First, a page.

Today, about a quarter of the 202 accredited law schools in the United States have a pro bono requirement for graduation. Back in 1988, however, there was only one: Tulane School of Law.
Eileen Ryan and Julie Jackson have administered the Tulane Law School pro bono program since its inception in 1988. (Photo by Paula Burch-Celentano)
“We started a trend,” says Julie Jackson, assistant dean for public interest programs. Jackson, who along with program manager Eileen Ryan has administered the program for the last 25 years, says the original intent of the requirement has remained intact over the years.
“The requirement is designed to instill in law students a sense of their responsibility to the community when they become members of the bar,” Jackson reads from a brochure that was printed a quarter-century ago.
“And I think it is even more important now than it was then for law students to recognize their duty to give back to the community,” she says.
When initially instituted, the pro bono requirement
mandated that a student complete 20 hours of public service. The number of service hours was increased to 30 after Hurricane Katrina, “when the faculty decided that the need was even greater,” says Jackson.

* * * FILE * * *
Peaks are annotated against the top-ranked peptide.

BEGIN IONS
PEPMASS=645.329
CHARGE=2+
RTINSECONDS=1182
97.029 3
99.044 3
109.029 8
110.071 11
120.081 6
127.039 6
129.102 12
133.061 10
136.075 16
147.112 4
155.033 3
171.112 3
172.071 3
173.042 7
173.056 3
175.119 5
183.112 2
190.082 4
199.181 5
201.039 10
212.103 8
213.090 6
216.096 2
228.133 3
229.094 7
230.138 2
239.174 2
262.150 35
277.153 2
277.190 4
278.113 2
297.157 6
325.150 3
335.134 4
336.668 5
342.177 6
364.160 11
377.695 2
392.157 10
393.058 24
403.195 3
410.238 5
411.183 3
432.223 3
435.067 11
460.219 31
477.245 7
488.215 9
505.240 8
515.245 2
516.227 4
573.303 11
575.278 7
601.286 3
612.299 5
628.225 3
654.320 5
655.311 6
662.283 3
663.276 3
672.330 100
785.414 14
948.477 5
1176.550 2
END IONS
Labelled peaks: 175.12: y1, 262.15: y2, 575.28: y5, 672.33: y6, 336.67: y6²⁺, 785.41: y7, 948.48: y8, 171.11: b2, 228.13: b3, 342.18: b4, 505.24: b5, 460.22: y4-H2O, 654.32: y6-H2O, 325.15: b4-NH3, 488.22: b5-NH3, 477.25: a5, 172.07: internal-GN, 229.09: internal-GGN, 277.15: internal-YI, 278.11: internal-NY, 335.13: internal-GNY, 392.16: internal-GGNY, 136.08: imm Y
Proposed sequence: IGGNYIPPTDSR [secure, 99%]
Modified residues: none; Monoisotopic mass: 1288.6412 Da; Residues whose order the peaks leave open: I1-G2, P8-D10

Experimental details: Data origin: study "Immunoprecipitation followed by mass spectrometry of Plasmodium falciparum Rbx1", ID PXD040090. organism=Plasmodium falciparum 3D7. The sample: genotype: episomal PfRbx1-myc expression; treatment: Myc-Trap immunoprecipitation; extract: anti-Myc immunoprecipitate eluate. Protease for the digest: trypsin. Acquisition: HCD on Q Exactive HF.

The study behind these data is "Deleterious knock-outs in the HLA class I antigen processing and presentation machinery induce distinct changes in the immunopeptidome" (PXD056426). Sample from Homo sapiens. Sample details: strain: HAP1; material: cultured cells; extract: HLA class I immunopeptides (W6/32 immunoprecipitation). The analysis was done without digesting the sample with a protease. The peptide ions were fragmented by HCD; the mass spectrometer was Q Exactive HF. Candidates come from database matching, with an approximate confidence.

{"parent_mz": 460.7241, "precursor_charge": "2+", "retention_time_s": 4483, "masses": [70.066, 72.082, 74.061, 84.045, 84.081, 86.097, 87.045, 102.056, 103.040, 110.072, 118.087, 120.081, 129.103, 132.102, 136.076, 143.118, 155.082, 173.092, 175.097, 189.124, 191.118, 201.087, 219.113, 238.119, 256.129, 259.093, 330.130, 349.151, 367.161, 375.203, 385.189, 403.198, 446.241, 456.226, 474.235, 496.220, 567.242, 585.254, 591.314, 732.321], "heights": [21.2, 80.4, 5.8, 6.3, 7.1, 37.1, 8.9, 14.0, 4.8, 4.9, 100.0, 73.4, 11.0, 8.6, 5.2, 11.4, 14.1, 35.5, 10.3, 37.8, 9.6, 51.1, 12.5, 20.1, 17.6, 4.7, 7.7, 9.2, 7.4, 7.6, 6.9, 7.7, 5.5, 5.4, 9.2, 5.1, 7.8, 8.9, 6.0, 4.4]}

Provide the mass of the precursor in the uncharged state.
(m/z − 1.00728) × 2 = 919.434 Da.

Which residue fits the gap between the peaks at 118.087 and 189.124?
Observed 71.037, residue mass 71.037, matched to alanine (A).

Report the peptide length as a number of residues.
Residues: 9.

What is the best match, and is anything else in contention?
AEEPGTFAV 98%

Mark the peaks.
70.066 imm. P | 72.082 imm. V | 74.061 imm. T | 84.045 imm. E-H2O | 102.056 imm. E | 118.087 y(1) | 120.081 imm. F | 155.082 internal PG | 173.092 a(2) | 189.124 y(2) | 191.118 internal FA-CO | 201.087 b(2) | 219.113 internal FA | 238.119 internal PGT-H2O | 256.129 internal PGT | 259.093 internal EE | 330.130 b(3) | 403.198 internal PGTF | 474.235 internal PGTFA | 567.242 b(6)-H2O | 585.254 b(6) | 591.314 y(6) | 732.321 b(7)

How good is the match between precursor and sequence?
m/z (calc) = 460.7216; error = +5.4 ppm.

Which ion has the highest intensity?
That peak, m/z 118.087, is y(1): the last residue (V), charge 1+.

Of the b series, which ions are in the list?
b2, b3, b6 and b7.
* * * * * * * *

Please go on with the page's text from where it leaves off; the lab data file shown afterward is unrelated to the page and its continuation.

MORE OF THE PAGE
Law students, typically in their second or third year, offer legal service to any of more than 70 partnered nonprofit, public interest organizations in the New Orleans area or, in some cases, the student’s home area.
Along with the skills-training that comes with working in the real world, the program can have a more profound effect, says Jackson.
“Many times they tell us that the requirement reminds them of why they came to law school in the first place,” she says. “You forget sometimes in the rush of things at law school that there is a world out there with people who have needs, and that you as a law student — soon to be lawyer — can actually address those needs.”